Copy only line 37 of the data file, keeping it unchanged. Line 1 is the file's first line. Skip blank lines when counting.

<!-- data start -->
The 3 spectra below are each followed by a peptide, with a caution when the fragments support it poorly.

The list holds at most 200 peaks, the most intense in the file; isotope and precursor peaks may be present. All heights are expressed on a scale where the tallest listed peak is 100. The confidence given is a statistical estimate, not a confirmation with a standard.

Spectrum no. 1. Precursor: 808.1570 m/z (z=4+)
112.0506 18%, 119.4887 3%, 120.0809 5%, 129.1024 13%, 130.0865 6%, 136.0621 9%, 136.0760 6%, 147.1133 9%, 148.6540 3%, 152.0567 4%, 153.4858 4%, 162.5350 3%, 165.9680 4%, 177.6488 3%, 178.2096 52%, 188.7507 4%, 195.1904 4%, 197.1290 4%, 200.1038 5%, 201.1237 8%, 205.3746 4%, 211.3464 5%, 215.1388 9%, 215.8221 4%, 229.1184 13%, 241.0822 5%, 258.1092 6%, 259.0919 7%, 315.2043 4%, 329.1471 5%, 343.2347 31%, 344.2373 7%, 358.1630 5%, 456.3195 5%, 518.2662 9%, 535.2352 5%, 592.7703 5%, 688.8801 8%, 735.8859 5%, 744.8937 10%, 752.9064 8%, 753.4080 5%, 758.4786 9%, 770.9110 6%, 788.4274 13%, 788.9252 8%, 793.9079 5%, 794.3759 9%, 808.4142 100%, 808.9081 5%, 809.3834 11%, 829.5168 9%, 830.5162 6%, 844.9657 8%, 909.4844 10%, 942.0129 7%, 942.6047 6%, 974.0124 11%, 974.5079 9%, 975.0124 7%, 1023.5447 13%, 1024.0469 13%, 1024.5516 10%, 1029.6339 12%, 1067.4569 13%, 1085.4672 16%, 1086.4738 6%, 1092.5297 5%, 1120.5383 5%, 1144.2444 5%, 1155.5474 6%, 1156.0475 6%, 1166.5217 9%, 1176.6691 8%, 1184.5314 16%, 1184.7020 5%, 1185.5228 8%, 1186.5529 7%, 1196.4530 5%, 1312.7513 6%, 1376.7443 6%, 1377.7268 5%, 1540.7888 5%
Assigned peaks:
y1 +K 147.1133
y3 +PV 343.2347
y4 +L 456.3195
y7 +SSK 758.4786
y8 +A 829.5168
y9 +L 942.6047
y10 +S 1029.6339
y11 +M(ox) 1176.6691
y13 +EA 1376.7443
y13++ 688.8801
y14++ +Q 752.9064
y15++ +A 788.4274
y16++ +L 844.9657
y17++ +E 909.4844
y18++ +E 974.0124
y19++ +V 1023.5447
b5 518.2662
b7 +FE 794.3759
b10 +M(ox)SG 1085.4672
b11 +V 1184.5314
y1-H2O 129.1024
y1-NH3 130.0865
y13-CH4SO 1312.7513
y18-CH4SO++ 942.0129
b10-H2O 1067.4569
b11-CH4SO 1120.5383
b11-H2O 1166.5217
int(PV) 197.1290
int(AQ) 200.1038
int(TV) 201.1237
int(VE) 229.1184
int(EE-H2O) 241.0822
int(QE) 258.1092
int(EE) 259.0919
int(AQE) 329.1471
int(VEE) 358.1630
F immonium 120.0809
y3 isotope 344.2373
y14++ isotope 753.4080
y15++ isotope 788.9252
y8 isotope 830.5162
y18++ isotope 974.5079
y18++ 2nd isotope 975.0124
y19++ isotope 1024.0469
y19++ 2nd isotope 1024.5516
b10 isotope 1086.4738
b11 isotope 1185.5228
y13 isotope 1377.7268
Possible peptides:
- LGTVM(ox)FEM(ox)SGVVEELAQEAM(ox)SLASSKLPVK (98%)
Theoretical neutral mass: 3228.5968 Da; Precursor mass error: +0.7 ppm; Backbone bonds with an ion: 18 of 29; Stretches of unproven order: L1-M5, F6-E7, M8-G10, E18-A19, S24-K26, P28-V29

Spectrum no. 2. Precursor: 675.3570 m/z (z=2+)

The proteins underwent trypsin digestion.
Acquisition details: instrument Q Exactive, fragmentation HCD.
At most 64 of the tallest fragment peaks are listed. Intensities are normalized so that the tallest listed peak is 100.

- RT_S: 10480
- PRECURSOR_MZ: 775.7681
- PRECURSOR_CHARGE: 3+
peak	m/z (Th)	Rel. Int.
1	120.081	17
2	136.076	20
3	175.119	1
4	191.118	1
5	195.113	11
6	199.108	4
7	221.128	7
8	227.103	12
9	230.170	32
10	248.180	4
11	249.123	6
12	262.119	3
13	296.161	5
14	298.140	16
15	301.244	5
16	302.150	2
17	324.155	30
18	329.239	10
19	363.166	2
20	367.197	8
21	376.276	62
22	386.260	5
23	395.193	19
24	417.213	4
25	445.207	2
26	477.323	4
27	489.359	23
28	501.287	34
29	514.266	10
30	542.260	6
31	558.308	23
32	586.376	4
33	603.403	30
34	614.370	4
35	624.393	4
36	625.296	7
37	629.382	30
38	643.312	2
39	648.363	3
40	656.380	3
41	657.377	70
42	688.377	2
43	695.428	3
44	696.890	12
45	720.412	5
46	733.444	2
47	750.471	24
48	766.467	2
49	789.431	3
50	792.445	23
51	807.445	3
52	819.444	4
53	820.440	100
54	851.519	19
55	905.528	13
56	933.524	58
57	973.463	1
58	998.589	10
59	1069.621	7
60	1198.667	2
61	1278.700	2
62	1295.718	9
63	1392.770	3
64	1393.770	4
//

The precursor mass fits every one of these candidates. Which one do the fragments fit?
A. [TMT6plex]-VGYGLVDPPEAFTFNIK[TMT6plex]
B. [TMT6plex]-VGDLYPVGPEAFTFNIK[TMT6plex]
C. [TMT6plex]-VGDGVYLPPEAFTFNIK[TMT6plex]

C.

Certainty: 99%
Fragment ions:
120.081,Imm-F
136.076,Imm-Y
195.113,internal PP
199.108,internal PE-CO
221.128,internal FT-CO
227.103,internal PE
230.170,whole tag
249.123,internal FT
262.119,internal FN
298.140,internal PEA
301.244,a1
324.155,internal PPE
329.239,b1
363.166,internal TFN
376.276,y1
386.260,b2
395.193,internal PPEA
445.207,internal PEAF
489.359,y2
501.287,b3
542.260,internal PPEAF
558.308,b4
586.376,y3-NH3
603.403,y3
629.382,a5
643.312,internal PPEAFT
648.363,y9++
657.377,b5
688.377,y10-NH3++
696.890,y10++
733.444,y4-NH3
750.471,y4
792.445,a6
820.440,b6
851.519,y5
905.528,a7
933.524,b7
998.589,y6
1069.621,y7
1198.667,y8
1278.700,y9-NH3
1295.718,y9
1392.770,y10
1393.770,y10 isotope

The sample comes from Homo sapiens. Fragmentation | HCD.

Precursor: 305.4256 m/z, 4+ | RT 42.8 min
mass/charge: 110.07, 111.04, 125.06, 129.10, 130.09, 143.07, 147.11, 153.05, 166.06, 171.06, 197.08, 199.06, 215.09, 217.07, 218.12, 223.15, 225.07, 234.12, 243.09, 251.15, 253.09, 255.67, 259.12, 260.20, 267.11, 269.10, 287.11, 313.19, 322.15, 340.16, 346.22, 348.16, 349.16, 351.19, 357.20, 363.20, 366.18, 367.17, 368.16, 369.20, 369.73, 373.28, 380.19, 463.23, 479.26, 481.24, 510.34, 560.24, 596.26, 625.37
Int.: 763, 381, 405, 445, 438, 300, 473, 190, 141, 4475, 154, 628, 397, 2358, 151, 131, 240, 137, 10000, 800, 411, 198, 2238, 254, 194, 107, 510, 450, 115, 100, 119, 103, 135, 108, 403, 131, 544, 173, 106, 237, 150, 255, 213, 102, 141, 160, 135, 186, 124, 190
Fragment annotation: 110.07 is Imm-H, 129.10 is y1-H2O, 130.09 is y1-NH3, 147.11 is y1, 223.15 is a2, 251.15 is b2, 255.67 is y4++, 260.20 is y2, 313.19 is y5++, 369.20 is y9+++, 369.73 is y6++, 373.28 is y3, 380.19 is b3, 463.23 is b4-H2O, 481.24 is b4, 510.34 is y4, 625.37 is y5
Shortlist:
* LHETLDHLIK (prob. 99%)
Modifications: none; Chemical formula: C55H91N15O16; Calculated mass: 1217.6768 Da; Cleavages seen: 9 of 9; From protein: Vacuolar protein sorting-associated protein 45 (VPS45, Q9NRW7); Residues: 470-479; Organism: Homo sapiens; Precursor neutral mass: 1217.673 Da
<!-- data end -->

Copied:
int(EE-H2O) 241.0822